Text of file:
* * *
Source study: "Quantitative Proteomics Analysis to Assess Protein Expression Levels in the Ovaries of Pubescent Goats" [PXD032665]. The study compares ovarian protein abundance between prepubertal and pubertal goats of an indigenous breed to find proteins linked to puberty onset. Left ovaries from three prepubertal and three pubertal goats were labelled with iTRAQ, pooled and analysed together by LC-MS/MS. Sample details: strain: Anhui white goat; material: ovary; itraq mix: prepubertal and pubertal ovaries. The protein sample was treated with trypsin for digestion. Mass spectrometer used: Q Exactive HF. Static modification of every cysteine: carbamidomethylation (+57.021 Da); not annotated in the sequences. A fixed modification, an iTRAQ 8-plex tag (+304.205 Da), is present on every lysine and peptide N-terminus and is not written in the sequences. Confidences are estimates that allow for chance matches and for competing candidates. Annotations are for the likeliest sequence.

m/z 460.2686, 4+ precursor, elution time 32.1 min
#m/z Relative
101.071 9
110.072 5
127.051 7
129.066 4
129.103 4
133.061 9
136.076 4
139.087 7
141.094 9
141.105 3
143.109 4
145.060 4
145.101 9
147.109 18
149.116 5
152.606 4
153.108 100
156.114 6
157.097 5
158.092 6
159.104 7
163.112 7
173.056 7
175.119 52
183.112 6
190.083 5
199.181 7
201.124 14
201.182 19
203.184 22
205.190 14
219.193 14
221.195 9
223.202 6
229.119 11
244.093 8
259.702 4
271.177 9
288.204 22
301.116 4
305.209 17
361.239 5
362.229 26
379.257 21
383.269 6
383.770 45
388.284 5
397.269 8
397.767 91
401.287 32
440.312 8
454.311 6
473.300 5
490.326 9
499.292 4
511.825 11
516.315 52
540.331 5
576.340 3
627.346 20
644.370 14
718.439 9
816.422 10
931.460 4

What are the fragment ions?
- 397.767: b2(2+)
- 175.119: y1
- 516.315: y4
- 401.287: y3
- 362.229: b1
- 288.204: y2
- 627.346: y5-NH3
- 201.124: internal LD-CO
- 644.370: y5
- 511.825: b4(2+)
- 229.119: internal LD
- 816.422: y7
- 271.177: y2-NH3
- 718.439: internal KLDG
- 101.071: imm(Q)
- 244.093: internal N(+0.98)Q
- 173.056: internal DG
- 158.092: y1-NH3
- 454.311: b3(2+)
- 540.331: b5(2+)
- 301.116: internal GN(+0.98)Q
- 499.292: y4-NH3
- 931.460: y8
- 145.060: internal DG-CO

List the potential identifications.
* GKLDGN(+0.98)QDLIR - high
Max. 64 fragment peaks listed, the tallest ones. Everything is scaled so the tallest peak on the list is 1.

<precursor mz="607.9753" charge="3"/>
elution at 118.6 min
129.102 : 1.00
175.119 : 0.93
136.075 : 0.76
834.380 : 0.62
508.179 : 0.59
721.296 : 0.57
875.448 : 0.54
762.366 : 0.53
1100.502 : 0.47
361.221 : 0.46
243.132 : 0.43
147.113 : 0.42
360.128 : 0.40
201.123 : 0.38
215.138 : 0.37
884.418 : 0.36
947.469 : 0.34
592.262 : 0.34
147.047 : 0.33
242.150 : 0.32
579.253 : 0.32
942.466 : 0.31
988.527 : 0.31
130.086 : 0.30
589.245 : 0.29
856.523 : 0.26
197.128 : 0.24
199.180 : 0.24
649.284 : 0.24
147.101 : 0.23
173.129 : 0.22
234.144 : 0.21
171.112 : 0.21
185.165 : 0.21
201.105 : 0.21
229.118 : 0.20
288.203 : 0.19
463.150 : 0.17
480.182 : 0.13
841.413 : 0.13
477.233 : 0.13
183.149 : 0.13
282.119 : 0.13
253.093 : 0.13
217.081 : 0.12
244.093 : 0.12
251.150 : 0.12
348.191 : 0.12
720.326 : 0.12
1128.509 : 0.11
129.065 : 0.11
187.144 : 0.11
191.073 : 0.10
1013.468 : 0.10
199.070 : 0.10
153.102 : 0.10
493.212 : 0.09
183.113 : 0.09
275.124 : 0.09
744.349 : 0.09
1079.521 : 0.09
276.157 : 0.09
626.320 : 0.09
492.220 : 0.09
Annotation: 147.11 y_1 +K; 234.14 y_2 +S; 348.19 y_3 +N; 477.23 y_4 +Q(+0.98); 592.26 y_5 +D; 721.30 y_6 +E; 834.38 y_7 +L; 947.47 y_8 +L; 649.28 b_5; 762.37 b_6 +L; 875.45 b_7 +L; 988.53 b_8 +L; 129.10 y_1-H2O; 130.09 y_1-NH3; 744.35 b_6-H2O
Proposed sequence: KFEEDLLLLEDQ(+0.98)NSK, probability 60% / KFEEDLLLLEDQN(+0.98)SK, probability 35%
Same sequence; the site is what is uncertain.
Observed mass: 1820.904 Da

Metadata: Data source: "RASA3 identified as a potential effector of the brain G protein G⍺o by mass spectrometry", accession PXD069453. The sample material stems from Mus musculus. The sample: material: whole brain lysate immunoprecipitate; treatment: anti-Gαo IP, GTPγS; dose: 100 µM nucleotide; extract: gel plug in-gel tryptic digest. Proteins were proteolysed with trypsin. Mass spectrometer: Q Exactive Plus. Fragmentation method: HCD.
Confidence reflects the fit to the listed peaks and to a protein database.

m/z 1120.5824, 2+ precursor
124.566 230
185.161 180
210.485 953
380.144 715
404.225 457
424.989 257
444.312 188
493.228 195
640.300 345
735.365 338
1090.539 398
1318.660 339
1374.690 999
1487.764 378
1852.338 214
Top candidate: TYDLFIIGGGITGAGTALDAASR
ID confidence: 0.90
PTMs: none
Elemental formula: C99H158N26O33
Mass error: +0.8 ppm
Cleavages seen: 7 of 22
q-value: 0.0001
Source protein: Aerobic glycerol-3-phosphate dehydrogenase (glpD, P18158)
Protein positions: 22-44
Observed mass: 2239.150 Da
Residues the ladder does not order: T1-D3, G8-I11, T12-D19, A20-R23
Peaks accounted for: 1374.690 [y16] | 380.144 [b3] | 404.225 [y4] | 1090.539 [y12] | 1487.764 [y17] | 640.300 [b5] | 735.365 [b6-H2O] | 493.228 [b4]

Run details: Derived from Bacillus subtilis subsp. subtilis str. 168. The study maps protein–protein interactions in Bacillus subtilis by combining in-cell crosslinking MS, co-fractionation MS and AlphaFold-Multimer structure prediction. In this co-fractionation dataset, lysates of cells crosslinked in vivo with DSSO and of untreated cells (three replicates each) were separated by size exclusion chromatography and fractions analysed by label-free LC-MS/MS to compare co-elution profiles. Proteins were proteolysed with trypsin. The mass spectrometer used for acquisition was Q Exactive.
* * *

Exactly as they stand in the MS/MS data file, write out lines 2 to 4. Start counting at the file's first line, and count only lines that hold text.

m/z 460.2686, 4+ precursor, elution time 32.1 min
#m/z Relative
101.071 9